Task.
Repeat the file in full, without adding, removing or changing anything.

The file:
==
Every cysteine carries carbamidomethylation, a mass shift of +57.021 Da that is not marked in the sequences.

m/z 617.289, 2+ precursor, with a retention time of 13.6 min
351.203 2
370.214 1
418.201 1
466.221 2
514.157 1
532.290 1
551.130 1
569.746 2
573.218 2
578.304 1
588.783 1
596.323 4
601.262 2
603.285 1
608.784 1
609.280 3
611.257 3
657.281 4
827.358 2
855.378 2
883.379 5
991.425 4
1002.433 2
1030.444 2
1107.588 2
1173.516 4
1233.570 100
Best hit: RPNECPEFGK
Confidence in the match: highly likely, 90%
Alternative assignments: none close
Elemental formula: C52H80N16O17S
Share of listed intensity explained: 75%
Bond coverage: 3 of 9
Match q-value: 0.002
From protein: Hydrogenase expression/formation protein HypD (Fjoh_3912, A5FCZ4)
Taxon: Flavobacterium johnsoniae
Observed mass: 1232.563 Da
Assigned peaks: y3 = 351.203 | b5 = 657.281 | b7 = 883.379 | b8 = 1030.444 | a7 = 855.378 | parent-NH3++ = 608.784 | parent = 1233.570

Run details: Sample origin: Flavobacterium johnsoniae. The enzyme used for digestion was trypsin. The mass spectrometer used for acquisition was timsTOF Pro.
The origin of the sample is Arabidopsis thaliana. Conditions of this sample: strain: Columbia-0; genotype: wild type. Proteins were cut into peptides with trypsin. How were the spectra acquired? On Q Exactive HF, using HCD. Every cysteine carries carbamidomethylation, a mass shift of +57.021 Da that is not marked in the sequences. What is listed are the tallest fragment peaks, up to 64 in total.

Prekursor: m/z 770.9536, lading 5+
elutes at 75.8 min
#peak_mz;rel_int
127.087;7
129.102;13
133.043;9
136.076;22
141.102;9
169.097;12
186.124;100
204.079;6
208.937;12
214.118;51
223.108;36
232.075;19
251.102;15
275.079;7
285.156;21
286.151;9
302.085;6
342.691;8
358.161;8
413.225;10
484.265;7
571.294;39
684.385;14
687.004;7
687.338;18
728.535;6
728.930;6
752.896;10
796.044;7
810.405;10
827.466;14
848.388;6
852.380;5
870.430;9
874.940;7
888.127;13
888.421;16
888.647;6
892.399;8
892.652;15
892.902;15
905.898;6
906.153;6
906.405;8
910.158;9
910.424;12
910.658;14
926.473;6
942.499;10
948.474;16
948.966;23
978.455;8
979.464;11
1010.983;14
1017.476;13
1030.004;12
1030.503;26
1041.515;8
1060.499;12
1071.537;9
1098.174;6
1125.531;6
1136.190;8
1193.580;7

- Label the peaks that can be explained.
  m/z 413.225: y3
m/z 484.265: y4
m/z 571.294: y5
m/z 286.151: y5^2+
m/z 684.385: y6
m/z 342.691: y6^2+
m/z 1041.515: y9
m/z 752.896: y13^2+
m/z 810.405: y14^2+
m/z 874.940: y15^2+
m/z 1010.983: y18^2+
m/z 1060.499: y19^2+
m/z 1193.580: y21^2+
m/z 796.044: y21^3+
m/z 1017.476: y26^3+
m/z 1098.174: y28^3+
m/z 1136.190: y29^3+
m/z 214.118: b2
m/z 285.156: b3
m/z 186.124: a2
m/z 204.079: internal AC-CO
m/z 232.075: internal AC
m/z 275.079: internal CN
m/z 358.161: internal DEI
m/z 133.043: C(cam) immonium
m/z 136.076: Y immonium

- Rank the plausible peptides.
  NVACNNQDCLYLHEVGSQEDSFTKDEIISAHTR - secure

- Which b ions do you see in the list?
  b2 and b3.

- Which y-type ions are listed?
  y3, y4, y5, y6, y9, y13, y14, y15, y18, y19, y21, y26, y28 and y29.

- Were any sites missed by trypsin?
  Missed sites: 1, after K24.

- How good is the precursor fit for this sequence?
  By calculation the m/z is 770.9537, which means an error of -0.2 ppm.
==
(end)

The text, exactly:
Every cysteine carries carbamidomethylation, a mass shift of +57.021 Da that is not marked in the sequences.

m/z 617.289, 2+ precursor, with a retention time of 13.6 min
351.203 2
370.214 1
418.201 1
466.221 2
514.157 1
532.290 1
551.130 1
569.746 2
573.218 2
578.304 1
588.783 1
596.323 4
601.262 2
603.285 1
608.784 1
609.280 3
611.257 3
657.281 4
827.358 2
855.378 2
883.379 5
991.425 4
1002.433 2
1030.444 2
1107.588 2
1173.516 4
1233.570 100
Best hit: RPNECPEFGK
Confidence in the match: highly likely, 90%
Alternative assignments: none close
Elemental formula: C52H80N16O17S
Share of listed intensity explained: 75%
Bond coverage: 3 of 9
Match q-value: 0.002
From protein: Hydrogenase expression/formation protein HypD (Fjoh_3912, A5FCZ4)
Taxon: Flavobacterium johnsoniae
Observed mass: 1232.563 Da
Assigned peaks: y3 = 351.203 | b5 = 657.281 | b7 = 883.379 | b8 = 1030.444 | a7 = 855.378 | parent-NH3++ = 608.784 | parent = 1233.570

Run details: Sample origin: Flavobacterium johnsoniae. The enzyme used for digestion was trypsin. The mass spectrometer used for acquisition was timsTOF Pro.
The origin of the sample is Arabidopsis thaliana. Conditions of this sample: strain: Columbia-0; genotype: wild type. Proteins were cut into peptides with trypsin. How were the spectra acquired? On Q Exactive HF, using HCD. Every cysteine carries carbamidomethylation, a mass shift of +57.021 Da that is not marked in the sequences. What is listed are the tallest fragment peaks, up to 64 in total.

Prekursor: m/z 770.9536, lading 5+
elutes at 75.8 min
#peak_mz;rel_int
127.087;7
129.102;13
133.043;9
136.076;22
141.102;9
169.097;12
186.124;100
204.079;6
208.937;12
214.118;51
223.108;36
232.075;19
251.102;15
275.079;7
285.156;21
286.151;9
302.085;6
342.691;8
358.161;8
413.225;10
484.265;7
571.294;39
684.385;14
687.004;7
687.338;18
728.535;6
728.930;6
752.896;10
796.044;7
810.405;10
827.466;14
848.388;6
852.380;5
870.430;9
874.940;7
888.127;13
888.421;16
888.647;6
892.399;8
892.652;15
892.902;15
905.898;6
906.153;6
906.405;8
910.158;9
910.424;12
910.658;14
926.473;6
942.499;10
948.474;16
948.966;23
978.455;8
979.464;11
1010.983;14
1017.476;13
1030.004;12
1030.503;26
1041.515;8
1060.499;12
1071.537;9
1098.174;6
1125.531;6
1136.190;8
1193.580;7

- Label the peaks that can be explained.
  m/z 413.225: y3
m/z 484.265: y4
m/z 571.294: y5
m/z 286.151: y5^2+
m/z 684.385: y6
m/z 342.691: y6^2+
m/z 1041.515: y9
m/z 752.896: y13^2+
m/z 810.405: y14^2+
m/z 874.940: y15^2+
m/z 1010.983: y18^2+
m/z 1060.499: y19^2+
m/z 1193.580: y21^2+
m/z 796.044: y21^3+
m/z 1017.476: y26^3+
m/z 1098.174: y28^3+
m/z 1136.190: y29^3+
m/z 214.118: b2
m/z 285.156: b3
m/z 186.124: a2
m/z 204.079: internal AC-CO
m/z 232.075: internal AC
m/z 275.079: internal CN
m/z 358.161: internal DEI
m/z 133.043: C(cam) immonium
m/z 136.076: Y immonium

- Rank the plausible peptides.
  NVACNNQDCLYLHEVGSQEDSFTKDEIISAHTR - secure

- Which b ions do you see in the list?
  b2 and b3.

- Which y-type ions are listed?
  y3, y4, y5, y6, y9, y13, y14, y15, y18, y19, y21, y26, y28 and y29.

- Were any sites missed by trypsin?
  Missed sites: 1, after K24.

- How good is the precursor fit for this sequence?
  By calculation the m/z is 770.9537, which means an error of -0.2 ppm.